China says its development an opportunity, not threat to EU

Beijing, March 2 (EFE).- Chinese Commerce Minister Wang Wentao said the development of his country is “a good opportunity” for the European Union and not “a challenge or a threat,” and asked both parties to strengthen communication and promote “healthy competition,” state media reported Wednesday.

The remarks come less than a month before China and the EU meet at an Apr. 1 summit with which they seek to relax growing tensions of recent months and against the background of the conflict in Ukraine.

Wang, quoted by the official Global Times newspaper, told a press conference that although there are differences in the bilateral relationship, cooperation between China and the EU is “greater than competition.” He said he hoped it would be expanded in several areas, including the ratification and entry into force of the Investment Agreement signed in December 2020 and paralyzed in the European Parliament.

Yan Shiqiang, an economic researcher, told the newspaper that he considered the summit “is an important opportunity to break the ice” concerning the Investment Agreement and that it will serve to calm things down between the parties.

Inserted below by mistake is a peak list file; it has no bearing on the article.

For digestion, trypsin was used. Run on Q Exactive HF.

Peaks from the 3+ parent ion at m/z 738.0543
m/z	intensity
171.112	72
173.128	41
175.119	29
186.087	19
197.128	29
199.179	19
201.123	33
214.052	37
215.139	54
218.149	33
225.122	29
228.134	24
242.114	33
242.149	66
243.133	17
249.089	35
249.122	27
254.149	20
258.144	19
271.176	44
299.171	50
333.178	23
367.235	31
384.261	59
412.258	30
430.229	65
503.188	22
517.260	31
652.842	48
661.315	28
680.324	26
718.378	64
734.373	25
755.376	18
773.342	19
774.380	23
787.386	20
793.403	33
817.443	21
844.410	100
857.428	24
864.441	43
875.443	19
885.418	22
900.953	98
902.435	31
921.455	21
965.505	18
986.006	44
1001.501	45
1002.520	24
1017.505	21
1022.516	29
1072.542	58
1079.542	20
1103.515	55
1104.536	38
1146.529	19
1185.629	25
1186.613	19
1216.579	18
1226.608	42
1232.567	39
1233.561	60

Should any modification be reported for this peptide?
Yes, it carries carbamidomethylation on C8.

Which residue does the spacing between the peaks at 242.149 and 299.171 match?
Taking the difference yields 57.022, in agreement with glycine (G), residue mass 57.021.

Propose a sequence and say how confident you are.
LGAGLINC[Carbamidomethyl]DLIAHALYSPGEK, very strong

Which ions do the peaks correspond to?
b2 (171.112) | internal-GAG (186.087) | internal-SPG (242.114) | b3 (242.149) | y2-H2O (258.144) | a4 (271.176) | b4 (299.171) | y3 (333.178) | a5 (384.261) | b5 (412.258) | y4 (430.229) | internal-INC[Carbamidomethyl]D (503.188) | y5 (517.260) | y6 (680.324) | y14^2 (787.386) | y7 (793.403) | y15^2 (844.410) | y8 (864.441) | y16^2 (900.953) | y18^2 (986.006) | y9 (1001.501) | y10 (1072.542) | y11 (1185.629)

He said the meeting could serve to “rectify” the agreement, although “given the complex situation the world is going through at this time, the process could be affected by obstacles and uncertainties.”

China is the main trading partner of the EU, which in turn is the second for the country, with a bilateral exchange that reached a record figure of $ 800,000 million in 2021.

The April summit will also take place in the midst of a new dispute over the Chinese blockade of imports from Lithuania that has led to an EU complaint to the World Trade Organization.

Brussels said it considers Beijing is applying coercive measures that also affect other countries in the bloc that export Lithuanian content to China.

The dispute began as a result of Lithuania’s decision to allow the opening in the country of a representative office of Taiwan, a territory over which China claims sovereignty.

Beijing, which rejects the use of the name Taiwan in these offices and demands that Chinese Taipei be used, responded in November by downgrading its diplomatic relationship with the Baltic country to the rank of charge d’affaires, while Lithuania withdrew its diplomats from China a month later.

In recent weeks, Chinese Customs have suspended import applications and permits for products from the country, including beef and wood. EFE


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